Byatt on Potter

Melissa Proffitt Melissa at Proffitt.com
Wed Jul 9 13:18:47 EDT 2003


Interesting article.  I'm most struck by her ideas about comfortable fiction
and who it appeals to.  She writes:

"Ms. Rowling's magic world has no place for the numinous. It is written for
people whose imaginative lives are confined to TV cartoons, and the
exaggerated (more exciting, not threatening) mirror-worlds of soaps, reality
TV and celebrity gossip."

and

"[The books] comfort against childhood fears as Georgette Heyer once
comforted us against the truths of the relations between men and women, her
detective stories domesticating and blanket-wrapping death. These are good
books of their kind. But why would grown-up men and women become obsessed by
jokey latency fantasies?

"Comfort, I think, is part of the reason. Childhood reading remains potent
for most of us. In a recent BBC survey of the top 100 "best reads," more
than a quarter were children's books. We like to regress. I know that part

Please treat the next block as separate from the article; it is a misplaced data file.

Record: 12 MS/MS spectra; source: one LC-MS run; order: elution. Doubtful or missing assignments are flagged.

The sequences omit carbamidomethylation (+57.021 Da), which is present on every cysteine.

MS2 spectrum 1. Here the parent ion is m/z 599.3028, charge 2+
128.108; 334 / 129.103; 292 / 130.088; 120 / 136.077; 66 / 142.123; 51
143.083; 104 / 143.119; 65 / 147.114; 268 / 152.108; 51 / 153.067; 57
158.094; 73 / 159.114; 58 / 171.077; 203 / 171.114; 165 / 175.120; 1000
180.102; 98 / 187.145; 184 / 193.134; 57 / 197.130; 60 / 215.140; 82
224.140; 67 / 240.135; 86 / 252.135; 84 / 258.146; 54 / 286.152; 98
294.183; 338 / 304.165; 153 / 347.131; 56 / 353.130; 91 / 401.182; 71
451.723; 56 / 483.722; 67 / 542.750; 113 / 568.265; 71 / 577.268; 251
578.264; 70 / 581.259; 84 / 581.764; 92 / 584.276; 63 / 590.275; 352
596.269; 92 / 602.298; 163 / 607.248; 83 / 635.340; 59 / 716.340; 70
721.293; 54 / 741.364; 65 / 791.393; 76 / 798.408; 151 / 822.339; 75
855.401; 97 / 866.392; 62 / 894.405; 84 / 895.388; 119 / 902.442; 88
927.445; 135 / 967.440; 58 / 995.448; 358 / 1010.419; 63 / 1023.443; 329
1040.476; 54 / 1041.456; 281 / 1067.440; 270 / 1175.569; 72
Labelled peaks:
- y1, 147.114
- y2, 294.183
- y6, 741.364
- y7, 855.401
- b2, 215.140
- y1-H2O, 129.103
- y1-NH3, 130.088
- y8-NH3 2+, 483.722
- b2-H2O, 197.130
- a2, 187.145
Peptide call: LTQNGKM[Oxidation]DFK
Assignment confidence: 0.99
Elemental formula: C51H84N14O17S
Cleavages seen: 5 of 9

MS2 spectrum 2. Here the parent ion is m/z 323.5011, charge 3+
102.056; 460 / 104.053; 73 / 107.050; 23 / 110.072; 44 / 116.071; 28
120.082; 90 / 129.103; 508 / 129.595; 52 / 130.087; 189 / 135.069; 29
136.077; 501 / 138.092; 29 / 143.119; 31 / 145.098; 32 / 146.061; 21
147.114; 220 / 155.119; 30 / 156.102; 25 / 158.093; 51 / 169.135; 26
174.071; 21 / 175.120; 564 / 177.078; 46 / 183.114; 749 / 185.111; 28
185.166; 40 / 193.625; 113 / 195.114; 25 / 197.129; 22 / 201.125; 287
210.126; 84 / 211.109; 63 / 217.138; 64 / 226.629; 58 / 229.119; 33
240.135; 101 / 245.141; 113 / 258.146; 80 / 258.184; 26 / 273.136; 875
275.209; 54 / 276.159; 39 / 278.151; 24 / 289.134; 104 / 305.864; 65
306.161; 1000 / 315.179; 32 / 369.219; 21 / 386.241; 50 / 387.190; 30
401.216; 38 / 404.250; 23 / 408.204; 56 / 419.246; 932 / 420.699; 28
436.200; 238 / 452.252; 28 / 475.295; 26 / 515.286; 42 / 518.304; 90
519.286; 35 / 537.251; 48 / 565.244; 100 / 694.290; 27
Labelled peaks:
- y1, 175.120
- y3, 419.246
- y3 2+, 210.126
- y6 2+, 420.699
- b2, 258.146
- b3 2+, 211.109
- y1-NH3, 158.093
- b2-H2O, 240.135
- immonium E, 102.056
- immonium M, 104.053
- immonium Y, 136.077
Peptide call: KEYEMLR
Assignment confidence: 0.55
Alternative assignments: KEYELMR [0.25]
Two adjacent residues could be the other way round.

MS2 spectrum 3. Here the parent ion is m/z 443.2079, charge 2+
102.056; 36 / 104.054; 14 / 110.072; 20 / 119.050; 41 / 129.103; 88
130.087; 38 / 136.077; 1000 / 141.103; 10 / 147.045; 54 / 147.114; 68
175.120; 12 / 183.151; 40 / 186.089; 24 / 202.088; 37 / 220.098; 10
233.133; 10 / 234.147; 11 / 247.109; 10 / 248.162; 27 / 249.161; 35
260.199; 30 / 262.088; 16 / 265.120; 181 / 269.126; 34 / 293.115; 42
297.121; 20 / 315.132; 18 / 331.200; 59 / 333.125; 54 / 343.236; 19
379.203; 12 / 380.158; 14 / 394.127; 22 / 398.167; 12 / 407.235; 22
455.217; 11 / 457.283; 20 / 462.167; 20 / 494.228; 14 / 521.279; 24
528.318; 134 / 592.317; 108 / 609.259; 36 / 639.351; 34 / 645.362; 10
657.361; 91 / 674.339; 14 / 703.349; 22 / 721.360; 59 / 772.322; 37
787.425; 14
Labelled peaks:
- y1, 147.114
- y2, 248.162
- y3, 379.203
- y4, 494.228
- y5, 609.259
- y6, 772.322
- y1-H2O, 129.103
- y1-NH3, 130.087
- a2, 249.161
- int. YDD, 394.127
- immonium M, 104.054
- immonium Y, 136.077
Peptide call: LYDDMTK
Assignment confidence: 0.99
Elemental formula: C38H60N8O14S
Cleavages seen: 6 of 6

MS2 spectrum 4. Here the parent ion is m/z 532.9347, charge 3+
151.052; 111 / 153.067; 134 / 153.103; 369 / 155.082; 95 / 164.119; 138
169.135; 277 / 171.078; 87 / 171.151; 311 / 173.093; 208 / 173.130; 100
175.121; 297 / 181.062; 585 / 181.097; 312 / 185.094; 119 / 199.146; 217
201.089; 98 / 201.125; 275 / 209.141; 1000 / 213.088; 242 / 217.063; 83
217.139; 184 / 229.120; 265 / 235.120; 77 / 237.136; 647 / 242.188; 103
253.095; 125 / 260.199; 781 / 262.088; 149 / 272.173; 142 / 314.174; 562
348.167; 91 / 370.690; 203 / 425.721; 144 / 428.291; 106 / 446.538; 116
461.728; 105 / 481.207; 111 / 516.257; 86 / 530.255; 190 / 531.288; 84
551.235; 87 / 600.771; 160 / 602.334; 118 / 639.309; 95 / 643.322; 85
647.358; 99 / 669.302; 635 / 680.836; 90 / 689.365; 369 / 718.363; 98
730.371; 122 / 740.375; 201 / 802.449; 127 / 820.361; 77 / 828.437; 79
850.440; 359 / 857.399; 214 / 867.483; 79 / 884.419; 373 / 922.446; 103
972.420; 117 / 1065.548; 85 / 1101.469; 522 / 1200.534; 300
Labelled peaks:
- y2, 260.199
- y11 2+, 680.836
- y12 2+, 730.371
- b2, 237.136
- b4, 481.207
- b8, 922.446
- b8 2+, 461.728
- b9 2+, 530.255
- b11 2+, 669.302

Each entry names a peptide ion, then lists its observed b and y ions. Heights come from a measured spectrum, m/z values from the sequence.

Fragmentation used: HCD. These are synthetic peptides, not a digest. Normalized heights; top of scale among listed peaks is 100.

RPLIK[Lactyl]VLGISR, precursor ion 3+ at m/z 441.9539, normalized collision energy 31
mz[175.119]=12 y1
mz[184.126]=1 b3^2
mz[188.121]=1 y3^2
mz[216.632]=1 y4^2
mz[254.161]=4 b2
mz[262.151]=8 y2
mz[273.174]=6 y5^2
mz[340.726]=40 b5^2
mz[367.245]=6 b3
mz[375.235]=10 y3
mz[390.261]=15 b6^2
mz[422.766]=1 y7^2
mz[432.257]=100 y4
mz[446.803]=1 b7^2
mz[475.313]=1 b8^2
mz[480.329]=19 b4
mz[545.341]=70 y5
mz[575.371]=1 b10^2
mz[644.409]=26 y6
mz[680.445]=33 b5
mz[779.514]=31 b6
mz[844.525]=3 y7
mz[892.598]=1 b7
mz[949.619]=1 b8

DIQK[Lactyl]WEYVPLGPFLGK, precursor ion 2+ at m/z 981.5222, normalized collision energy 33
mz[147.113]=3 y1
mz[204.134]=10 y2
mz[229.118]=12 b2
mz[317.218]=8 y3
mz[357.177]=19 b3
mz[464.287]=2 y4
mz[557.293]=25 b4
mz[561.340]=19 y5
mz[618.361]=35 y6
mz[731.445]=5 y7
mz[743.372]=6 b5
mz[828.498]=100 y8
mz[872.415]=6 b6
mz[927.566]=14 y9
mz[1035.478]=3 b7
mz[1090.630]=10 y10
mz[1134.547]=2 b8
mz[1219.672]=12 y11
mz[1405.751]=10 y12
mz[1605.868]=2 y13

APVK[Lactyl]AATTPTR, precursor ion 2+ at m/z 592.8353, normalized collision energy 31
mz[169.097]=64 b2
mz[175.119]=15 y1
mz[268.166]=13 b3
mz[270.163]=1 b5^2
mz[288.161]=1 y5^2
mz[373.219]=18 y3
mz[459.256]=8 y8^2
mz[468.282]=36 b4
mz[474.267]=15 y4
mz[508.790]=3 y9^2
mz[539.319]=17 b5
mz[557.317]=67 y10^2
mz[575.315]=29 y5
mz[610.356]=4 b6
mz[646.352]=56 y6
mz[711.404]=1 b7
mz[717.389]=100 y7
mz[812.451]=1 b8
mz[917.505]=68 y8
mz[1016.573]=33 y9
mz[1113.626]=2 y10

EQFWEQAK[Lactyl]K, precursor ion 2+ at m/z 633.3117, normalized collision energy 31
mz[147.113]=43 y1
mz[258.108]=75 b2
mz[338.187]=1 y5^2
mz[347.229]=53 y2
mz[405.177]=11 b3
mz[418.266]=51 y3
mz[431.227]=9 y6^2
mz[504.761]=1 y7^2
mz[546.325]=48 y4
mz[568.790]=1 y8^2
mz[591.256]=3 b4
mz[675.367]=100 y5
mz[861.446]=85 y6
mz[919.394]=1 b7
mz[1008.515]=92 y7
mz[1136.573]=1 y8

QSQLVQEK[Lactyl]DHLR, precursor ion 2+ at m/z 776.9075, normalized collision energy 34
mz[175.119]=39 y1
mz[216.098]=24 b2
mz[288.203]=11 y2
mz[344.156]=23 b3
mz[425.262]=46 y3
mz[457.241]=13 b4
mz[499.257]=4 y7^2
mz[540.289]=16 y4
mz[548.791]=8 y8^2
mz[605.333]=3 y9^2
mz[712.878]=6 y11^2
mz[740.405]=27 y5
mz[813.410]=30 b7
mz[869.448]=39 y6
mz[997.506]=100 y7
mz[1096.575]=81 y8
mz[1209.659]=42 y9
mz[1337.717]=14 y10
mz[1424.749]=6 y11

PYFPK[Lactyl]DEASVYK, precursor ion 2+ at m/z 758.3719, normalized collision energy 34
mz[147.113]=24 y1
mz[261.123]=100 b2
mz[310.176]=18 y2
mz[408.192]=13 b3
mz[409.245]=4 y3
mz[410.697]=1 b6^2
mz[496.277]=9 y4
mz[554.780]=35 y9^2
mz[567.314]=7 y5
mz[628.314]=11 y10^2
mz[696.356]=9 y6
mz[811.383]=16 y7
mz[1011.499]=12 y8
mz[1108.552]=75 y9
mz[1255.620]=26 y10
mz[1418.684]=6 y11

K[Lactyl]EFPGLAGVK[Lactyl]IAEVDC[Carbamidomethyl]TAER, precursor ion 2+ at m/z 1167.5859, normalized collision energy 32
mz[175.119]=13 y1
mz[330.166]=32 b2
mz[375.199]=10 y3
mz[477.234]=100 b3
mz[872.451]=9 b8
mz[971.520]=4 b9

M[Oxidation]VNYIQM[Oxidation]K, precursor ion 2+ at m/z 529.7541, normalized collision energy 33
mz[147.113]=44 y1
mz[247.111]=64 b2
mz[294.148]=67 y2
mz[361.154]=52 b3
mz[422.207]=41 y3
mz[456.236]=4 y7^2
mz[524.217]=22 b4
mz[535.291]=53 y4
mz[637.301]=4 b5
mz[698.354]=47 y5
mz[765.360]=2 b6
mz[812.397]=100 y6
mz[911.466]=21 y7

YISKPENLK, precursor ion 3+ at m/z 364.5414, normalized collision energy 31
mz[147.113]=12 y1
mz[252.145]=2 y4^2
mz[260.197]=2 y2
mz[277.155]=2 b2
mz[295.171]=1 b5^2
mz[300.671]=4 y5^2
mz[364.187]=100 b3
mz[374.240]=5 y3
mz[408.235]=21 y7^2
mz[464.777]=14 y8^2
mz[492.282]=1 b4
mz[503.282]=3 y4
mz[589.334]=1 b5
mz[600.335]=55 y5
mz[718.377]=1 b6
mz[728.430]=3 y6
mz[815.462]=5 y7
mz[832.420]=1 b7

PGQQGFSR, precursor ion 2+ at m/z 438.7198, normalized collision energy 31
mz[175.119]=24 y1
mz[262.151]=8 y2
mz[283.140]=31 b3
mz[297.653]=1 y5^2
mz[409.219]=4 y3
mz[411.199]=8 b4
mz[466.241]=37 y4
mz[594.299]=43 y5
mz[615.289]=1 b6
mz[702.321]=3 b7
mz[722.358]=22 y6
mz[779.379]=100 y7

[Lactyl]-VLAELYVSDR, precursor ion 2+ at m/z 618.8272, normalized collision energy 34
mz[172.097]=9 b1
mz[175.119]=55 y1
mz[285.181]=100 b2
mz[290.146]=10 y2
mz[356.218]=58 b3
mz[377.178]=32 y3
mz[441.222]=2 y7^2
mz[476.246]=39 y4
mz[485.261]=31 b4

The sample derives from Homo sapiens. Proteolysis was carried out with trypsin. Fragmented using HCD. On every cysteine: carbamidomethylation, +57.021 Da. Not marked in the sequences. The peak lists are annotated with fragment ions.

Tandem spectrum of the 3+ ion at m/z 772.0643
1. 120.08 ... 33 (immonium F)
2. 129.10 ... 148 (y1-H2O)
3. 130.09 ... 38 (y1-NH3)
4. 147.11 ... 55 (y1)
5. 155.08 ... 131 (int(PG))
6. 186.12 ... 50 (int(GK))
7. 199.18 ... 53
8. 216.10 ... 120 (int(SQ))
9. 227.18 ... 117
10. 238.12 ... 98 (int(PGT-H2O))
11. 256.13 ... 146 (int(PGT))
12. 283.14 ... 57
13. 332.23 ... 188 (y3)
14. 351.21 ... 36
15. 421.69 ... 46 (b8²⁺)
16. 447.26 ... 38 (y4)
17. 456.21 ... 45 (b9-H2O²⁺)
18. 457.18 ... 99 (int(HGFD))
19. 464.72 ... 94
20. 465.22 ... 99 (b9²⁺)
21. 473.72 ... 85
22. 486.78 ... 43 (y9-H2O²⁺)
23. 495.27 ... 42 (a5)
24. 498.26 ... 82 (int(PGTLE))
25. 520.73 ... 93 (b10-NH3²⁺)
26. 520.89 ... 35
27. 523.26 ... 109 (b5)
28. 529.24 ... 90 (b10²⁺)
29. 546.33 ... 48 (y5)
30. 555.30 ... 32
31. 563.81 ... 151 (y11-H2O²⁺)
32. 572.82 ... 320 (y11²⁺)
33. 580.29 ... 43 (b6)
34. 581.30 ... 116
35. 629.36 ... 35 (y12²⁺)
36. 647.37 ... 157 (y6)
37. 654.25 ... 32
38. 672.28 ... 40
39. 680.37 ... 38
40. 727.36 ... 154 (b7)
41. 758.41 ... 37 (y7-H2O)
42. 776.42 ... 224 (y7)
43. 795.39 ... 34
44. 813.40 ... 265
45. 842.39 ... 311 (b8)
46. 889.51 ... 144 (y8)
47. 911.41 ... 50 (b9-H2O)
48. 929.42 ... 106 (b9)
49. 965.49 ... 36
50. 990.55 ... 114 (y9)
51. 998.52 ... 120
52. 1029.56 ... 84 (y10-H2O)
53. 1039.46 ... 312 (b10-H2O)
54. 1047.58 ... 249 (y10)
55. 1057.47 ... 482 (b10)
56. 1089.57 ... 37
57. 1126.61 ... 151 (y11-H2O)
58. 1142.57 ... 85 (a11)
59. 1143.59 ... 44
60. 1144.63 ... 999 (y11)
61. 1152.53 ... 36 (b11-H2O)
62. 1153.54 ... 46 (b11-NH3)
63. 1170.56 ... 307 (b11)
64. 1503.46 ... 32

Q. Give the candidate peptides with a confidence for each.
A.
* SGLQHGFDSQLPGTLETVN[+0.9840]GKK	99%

of the reason I read Tolkien when I'm ill is that there is an almost total
absence of sexuality in his world, which is restful."

Given the kind of literature she writes--which is a far cry from popular
fiction--I am not at all surprised that she has this opinion.  She might as
well have been writing about John Grisham or Danielle Steel.  At least she
acknowledges the quality of some children's literature rather than
dismissing all of it as inadequate for adults; many "literary" readers can't
see the value in anything not written for adults.  Still, I don't see that
she's really said anything new, except that she's saying it about HP.  In
wanting to understand why adult readers are so addicted to these books,
Byatt doesn't really seem to believe she'll find the answer to be a positive
one.  That's a little depressing--but again, not a huge surprise.

Melissa Proffitt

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